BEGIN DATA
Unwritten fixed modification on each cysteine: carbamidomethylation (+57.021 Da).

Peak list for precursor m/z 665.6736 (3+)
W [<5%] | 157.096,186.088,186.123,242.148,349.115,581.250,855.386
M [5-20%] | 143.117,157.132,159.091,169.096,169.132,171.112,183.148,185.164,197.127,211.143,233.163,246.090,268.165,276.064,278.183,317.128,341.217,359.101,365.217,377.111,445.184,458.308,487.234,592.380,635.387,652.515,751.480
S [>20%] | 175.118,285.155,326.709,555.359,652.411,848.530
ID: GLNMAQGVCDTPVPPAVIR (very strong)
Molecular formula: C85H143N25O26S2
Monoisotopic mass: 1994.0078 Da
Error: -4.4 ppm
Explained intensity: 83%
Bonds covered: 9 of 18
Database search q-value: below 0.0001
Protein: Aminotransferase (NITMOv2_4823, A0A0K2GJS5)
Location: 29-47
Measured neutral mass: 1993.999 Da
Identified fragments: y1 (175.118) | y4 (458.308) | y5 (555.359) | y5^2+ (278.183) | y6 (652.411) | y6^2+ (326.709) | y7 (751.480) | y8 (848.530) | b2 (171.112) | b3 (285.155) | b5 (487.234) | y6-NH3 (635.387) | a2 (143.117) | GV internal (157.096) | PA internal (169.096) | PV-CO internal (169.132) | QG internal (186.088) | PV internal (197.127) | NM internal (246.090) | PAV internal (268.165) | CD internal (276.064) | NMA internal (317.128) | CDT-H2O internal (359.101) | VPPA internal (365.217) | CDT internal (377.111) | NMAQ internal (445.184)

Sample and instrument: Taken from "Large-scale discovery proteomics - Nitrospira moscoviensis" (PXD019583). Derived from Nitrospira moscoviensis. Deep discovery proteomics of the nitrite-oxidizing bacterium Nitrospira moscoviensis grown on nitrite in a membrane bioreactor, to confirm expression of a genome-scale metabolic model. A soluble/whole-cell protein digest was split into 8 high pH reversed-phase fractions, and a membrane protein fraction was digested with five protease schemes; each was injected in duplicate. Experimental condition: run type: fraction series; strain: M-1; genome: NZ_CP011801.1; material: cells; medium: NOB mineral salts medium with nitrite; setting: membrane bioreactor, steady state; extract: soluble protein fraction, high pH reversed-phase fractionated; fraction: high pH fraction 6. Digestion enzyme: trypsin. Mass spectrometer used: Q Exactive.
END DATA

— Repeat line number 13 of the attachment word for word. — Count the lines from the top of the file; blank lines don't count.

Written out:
Protein: Aminotransferase (NITMOv2_4823, A0A0K2GJS5)